I’m going to disagree to a limited extent. People are fascinated by mysteries, by unknown quantities, by blank spaces; they afford opportunity for speculation, and they provide a tabula rasa into which we can project ourselves. Not to mention, there’s the “I want to peel back the veil” factor, as we obsess about “finding things out.”
By keeping Palin largely hidden, the campaign has created a vortex of interest, as people work harder and harder to pierce the bubble and expose something recognizable as truth and/or fact. The more difficult it is to do this, the more energy is expended on the effort.
And the result is, the headlines and (especially) TV coverage is “all Palin, all the time,” which gives McCain a bit of collateral coverage in which he can deliver his message. More importantly, it has made it increasingly difficult for the Obama campaign to deliver its own message, let alone control the terms of its delivery. I mean, Joe Biden has been traveling and speaking up a storm, but he can’t even get a back-page paragraph in the newspaper; forget about a ninety-second slot on CNN or a headline blurb on Yahoo. The only time anybody pays even the slightest attention to him is when he condemns the “our opponent is old and out of touch” ad released by the Obama camp. The McCain machine has to be loving this.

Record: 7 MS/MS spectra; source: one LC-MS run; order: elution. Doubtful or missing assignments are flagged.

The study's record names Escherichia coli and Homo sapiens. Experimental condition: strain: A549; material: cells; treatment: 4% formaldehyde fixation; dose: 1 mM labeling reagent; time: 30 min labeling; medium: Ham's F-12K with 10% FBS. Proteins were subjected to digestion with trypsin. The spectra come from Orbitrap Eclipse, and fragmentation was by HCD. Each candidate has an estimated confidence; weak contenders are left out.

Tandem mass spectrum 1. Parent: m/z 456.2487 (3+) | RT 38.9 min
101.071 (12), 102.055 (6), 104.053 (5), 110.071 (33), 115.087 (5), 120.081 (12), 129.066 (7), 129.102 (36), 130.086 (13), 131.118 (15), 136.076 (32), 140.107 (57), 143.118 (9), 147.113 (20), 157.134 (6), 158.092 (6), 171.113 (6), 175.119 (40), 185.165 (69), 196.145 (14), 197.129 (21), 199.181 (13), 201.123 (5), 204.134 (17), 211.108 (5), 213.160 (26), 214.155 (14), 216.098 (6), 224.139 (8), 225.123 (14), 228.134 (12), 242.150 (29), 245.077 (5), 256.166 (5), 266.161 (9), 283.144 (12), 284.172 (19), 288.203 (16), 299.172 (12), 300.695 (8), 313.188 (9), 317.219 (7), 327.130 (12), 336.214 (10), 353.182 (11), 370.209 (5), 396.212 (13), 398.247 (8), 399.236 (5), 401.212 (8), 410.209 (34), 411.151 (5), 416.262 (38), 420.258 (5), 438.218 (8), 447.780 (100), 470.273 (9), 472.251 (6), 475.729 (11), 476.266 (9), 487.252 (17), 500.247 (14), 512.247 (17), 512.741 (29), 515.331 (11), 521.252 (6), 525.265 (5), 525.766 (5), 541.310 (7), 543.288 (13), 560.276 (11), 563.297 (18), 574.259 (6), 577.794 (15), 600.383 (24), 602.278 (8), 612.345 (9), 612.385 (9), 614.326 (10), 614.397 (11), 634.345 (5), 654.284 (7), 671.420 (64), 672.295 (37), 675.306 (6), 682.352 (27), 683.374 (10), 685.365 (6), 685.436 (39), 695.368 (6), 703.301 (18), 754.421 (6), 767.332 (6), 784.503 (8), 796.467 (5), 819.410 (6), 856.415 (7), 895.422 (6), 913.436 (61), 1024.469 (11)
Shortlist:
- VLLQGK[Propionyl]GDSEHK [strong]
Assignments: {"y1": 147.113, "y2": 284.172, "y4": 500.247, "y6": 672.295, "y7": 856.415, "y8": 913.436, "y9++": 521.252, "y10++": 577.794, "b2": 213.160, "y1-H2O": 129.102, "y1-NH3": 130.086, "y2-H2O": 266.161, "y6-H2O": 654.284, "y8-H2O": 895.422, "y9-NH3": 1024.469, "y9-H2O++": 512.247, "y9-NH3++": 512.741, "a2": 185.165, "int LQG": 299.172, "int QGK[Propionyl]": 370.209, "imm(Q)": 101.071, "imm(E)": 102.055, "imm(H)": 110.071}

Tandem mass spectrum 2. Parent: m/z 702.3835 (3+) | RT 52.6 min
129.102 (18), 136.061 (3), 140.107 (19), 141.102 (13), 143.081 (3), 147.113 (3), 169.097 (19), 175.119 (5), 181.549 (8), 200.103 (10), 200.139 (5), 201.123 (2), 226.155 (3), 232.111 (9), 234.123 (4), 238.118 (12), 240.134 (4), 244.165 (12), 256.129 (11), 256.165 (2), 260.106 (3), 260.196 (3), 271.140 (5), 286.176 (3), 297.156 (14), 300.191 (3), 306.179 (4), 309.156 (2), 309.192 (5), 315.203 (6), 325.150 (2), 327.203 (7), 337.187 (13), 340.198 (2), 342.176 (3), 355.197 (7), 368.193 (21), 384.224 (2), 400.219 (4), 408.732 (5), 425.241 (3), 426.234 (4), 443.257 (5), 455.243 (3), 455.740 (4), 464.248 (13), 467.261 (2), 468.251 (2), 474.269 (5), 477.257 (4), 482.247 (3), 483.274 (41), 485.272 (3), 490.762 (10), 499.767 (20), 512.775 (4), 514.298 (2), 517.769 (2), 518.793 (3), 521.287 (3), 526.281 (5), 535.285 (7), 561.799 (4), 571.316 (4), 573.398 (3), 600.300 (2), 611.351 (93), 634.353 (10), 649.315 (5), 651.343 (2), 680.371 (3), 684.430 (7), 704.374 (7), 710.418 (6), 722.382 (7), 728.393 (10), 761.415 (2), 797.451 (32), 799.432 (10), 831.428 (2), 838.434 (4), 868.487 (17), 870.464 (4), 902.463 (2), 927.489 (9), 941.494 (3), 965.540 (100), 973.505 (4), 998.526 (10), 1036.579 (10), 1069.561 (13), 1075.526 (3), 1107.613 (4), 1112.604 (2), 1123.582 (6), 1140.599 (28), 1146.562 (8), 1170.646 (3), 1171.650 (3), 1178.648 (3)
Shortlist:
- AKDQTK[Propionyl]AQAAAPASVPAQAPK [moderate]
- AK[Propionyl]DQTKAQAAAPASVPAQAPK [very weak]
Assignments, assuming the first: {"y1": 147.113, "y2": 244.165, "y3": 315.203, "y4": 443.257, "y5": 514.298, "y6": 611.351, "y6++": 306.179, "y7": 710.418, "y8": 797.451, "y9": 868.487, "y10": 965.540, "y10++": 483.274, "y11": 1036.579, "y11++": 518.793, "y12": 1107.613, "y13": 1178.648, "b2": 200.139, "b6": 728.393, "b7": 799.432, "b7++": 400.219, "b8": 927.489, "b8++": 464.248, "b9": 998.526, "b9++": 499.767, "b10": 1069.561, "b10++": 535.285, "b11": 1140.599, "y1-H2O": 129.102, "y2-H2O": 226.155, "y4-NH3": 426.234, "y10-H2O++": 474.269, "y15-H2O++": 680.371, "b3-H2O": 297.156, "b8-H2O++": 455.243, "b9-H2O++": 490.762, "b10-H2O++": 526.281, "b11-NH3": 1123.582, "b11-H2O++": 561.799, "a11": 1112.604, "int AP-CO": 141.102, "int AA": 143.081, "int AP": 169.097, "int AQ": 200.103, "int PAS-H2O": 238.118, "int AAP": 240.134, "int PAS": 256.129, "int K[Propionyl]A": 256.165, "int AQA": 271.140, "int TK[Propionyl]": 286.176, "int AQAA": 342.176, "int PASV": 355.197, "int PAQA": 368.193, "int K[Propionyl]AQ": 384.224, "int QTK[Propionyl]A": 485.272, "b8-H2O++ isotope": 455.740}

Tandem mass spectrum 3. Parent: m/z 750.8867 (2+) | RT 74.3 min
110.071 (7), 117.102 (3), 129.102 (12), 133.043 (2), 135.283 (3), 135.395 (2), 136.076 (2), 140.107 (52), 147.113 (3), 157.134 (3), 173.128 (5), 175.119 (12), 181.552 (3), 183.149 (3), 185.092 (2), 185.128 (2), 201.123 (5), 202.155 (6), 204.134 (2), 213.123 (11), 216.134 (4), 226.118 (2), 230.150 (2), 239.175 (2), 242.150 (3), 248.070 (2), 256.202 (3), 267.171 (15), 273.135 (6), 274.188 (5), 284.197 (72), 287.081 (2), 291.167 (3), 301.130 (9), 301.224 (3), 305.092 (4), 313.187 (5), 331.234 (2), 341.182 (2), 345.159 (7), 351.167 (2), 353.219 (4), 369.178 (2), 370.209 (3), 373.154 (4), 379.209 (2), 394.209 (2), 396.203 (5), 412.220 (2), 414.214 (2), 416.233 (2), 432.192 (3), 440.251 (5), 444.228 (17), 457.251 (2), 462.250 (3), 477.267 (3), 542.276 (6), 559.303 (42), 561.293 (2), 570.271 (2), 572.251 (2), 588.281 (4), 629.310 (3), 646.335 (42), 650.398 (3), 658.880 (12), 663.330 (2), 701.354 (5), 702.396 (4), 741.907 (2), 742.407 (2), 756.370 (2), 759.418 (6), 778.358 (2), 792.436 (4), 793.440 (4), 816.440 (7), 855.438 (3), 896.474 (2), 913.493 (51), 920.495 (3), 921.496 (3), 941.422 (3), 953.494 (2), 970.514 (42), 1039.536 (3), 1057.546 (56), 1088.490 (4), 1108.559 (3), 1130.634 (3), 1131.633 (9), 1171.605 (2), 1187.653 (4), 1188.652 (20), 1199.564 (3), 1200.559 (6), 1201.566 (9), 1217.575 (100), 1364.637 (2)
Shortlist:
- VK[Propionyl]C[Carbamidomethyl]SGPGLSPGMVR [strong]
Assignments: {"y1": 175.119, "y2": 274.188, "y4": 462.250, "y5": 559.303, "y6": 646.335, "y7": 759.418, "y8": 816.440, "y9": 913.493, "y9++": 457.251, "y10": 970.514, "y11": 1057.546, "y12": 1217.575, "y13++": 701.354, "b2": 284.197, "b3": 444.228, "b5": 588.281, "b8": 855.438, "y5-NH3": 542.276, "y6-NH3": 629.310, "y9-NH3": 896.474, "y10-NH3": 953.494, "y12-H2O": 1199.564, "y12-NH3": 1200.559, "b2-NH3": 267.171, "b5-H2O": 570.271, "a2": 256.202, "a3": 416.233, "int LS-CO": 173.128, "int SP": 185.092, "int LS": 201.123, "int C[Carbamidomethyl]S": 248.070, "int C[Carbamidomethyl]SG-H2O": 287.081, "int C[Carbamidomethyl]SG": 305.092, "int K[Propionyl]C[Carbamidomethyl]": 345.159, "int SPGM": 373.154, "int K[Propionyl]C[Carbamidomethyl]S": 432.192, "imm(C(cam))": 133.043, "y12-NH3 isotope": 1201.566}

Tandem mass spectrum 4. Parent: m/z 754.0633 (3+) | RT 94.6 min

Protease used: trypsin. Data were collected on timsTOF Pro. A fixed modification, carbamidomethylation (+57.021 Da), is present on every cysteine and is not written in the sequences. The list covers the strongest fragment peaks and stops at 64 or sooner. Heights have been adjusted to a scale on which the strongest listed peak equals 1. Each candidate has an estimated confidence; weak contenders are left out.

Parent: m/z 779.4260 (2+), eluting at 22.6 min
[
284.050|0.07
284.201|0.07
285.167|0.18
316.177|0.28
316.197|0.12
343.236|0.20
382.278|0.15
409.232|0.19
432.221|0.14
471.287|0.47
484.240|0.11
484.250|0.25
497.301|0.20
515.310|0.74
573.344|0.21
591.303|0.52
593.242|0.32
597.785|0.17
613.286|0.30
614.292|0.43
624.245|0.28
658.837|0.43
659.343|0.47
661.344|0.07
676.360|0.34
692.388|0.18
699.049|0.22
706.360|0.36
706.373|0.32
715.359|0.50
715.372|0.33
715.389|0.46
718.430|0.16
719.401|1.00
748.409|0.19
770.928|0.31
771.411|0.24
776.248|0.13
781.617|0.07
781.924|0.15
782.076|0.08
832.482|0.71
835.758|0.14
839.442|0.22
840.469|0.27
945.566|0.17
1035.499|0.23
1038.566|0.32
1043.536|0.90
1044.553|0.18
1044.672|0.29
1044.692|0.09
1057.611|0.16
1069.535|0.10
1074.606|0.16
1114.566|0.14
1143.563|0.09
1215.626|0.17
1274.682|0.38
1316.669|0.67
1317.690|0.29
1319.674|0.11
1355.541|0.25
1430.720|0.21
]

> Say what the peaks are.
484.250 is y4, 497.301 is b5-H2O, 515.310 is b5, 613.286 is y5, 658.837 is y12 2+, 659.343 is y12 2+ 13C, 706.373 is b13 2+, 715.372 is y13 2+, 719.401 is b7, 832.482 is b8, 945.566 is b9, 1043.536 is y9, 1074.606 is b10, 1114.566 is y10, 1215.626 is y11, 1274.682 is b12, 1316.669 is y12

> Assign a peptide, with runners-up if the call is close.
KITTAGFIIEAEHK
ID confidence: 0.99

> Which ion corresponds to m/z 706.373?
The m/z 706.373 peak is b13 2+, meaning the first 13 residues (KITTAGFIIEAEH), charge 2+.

Now, mind you, there are two caveats here:
First, I think the strategy is inadvertent, and that the McCain campaign sort of stumbled across it. They knew they had to keep Palin away from the spotlight until she was ready, and until they were sure she had thoroughly absorbed their preparatory efforts, lest she say or do something embarrassing. They saw the whirlwind of interest spin up, though, and, not being stupid, they recognized the opportunity, and have been exploiting it. They’re starting to put her on display now, but in very measured and carefully calibrated doses, all calculated to manipulate the media’s collective eye. They may not have set all of this up on purpose, but now that it’s happening, they’re milking it for all it’s worth.
Second, obviously, it could backfire in a big way. All it takes is one significant gaffe, one oversight, one easily grasped faux pas (more than not knowing the leader of Spain, which Joe Swingvoter doesn’t give a shit about, sadly) caught on videotape for endless looping, and that will rush into the vacuum and become the definition of her character. If that doesn’t happen, though, if the campaign is able to construct the narrative and identity they want, then she can be leveraged as a serious asset.
It’s a high-risk strategy, certainly. McCain is playing high-stakes poker here, and he knew, with all the negatives arrayed against the GOP in this election, that he was going to have to roll the hard six. He threw a big bet on the table, and is watching the roulette wheel spin.
That doesn’t make it a bad strategy.